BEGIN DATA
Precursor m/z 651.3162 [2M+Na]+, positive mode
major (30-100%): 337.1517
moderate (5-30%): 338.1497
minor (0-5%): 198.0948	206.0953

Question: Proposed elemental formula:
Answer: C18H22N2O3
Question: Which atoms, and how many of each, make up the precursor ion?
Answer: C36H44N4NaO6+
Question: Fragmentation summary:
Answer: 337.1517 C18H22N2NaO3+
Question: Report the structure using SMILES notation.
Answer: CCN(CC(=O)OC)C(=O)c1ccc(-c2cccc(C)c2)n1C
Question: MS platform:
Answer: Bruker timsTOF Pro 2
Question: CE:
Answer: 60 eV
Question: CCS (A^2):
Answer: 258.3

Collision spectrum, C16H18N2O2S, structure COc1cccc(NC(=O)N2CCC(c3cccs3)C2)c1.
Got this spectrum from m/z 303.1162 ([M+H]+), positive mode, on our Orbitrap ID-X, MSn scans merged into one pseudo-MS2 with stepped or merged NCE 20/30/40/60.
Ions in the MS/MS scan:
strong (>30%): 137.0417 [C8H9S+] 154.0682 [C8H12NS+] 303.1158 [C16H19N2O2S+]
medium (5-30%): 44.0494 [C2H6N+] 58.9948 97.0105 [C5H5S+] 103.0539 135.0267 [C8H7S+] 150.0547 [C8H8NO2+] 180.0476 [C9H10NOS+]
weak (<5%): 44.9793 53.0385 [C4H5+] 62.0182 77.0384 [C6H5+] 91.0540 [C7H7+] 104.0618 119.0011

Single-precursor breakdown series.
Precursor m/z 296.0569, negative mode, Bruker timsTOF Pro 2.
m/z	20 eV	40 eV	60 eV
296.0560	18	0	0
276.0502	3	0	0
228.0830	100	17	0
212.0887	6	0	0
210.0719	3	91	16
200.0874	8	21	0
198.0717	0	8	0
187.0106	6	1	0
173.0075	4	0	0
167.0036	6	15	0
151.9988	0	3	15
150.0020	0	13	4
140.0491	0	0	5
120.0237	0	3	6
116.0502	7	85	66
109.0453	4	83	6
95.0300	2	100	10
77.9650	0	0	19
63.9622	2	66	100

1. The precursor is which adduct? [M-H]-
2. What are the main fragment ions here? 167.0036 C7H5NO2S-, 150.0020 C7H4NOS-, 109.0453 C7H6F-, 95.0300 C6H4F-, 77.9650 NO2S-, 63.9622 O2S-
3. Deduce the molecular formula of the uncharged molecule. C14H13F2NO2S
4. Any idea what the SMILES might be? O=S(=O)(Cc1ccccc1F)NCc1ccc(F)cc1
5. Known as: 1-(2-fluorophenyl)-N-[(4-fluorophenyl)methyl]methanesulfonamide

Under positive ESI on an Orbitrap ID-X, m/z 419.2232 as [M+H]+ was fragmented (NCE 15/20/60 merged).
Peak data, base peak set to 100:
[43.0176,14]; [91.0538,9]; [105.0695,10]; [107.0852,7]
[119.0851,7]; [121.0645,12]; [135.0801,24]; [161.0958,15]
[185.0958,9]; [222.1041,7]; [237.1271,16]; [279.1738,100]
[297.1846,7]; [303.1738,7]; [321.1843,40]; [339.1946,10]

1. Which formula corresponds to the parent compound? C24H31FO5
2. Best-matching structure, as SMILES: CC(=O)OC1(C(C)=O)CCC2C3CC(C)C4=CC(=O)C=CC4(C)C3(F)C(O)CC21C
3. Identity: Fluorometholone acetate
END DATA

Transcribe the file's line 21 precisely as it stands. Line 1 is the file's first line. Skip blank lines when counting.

Ions in the MS/MS scan: